The UK’s ‘Children’s Code’ is, globally, the first statutory code of practice for the data protection of young people online. The Age Appropriate Design Code, as it’s officially known, was introduced by the Information Commissioner’s Officer (ICO) in September 2020, granting businesses one year to adhere to its rules. Originating from concerns surrounding children’s privacy, inappropriate advertising, and strategies to keep children online, it offers children greater privacy for their personal data, and commands companies to amend features which take advantage of children’s data and, subsequently, expose them to risks online. This advanced legislation grants, for the first time, that the digital sphere must have different rules for children – it needs to honour their rights, guarantee their privacy and nurture their mental wellbeing, particularly in a time where more and more children are suffering online.
How does it work?
Online companies which target children must conform to a set of regulations to ensure online safety, including providing a high level of ‘privacy by default’ and they must monitor the personal data they collect from young people. Other rules include designing services to be age appropriate, and determining whether their own use of children’s data ensures child safety from both commercial and sexual exploitation.
The UK’s movements represent a broader scheme by global governments to try to limit the power of Big Tech and reduce their power. Ben Greenstone, founder of Taso Advisory, identifies the issue of online child safety as one which should’ve been tackled years ago, and now must be tackled worldwide, “if you’re already making changes in the UK, just do it globally – it doesn’t change your service.”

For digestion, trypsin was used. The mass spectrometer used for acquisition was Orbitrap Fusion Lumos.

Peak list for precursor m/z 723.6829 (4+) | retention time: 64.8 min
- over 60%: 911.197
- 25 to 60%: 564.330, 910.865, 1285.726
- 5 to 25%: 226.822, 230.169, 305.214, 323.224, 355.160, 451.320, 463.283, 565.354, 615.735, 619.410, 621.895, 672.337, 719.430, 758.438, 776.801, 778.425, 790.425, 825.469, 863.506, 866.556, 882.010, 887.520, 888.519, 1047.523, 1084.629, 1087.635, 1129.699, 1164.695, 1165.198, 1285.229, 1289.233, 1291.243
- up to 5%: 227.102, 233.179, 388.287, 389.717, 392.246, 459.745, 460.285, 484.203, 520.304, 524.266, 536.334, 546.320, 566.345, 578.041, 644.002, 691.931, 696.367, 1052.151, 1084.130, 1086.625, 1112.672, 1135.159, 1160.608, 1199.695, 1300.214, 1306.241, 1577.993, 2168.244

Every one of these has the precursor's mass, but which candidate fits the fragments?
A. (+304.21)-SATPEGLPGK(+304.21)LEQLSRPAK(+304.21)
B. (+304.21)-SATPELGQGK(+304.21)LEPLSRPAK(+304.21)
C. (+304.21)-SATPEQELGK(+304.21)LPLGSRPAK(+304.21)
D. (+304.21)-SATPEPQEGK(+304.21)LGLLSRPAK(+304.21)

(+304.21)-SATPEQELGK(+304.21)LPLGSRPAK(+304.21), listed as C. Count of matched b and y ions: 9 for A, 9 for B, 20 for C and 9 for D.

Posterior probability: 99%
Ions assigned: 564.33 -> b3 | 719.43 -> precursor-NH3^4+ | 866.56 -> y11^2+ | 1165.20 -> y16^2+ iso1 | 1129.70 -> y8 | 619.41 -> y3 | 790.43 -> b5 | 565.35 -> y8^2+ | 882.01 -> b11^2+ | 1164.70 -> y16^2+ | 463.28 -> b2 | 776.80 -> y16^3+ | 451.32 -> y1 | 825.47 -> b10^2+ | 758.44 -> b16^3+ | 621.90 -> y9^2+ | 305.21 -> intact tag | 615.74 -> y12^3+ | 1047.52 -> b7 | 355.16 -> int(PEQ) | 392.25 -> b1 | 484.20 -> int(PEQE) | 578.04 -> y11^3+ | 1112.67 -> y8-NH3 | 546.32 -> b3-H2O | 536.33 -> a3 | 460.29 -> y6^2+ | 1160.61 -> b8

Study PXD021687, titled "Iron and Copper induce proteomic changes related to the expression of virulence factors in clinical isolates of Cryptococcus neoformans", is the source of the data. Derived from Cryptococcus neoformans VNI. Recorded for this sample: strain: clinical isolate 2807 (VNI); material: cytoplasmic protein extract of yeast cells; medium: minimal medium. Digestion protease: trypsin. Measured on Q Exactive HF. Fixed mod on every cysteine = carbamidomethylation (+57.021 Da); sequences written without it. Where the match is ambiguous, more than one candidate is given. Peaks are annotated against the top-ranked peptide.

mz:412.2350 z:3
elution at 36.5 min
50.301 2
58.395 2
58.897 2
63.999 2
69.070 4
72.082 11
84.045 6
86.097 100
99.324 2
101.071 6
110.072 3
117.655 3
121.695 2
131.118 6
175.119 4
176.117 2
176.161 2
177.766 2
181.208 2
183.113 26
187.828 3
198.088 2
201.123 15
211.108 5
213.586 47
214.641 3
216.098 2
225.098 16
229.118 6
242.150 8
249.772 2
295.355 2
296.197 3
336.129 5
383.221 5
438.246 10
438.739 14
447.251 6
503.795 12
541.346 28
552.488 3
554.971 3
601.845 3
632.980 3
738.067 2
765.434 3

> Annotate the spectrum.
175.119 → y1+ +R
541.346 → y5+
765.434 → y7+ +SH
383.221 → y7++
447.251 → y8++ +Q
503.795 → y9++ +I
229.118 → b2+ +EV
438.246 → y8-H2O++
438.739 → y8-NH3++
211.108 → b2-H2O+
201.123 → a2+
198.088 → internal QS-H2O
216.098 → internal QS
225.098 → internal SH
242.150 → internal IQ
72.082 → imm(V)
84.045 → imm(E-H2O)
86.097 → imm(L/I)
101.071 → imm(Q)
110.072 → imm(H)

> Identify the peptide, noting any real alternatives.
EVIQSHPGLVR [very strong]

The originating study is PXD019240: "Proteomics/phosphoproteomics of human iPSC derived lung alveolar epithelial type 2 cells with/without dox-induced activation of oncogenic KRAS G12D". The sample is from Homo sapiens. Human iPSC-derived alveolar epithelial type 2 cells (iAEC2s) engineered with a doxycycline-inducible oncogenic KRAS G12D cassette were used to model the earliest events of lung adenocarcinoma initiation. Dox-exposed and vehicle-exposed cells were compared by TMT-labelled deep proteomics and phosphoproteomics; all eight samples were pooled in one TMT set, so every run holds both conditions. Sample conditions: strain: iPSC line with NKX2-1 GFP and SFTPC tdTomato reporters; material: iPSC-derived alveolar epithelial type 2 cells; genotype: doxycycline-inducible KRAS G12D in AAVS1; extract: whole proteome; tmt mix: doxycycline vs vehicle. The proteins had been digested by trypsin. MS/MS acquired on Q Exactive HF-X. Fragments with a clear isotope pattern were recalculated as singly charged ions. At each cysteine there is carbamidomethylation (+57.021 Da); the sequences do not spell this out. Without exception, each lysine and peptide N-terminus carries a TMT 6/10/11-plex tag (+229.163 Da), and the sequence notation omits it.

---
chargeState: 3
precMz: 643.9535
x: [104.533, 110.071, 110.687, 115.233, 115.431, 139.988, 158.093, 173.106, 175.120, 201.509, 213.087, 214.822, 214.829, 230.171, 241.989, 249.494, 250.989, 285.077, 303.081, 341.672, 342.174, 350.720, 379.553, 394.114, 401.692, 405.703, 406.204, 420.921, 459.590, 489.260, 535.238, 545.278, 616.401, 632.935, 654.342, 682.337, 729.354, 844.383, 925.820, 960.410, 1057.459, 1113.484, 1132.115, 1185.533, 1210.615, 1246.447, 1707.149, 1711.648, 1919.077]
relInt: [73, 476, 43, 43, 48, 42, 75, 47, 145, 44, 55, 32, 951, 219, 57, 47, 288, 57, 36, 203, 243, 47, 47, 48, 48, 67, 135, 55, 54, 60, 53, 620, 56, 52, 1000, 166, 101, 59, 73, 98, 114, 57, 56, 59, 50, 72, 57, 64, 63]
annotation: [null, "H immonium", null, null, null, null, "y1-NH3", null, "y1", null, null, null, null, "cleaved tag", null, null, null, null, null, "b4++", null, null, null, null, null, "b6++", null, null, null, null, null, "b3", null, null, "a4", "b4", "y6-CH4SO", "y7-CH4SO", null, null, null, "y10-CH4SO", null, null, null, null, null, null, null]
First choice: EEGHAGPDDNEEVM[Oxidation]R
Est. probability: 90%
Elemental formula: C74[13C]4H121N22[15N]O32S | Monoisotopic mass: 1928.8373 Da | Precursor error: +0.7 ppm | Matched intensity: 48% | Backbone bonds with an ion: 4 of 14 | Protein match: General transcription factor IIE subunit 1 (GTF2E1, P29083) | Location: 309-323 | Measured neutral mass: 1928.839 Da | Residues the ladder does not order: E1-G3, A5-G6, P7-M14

The ways in which different companies will adhere to the Children’s Code depend on the service they provide. YouTube will remove auto-play on videos, and block ad targeting and personalisation for all children, whilst Instagram will look to intercept adults messaging children who do not follow them, and will default all child accounts to private. Alternatively, TikTok will terminate sending notifications after 9pm to 13-15 year olds, and 10pm to 16-17 year olds, in a bid to reduce pressure to make children stay online.
Will there be penalties for not following the Children’s Code?
Companies found to be contradicting the Children’s Code will face the same penalties as those who breach the General Data Protection Regulation, including a fine of up to 4% of their global turnover. Furthermore, the watchdog can endow orders banning data processing, therefore apps that choose to defy the Children’s Code put themselves at risk of “regulatory bumps or worse”. As with GDPR, at first there will be assistance rather than sanctions, but the ICO will have the power to investigate companies which it deems to be non-compliant – and its powers are rather extensive. The ICO has the capacity to fine infringers up to 17.5 million, or, as previously mentioned, up to 4% of their annual turnover – whichever is higher.
The new Children’s Code looks to solve the problems caused by permitting young people total online freedom, in a environment not specifically designed for their use. Whether or not companies will quietly, straightforwardly comply with the ICO’s rules will be seen in due course.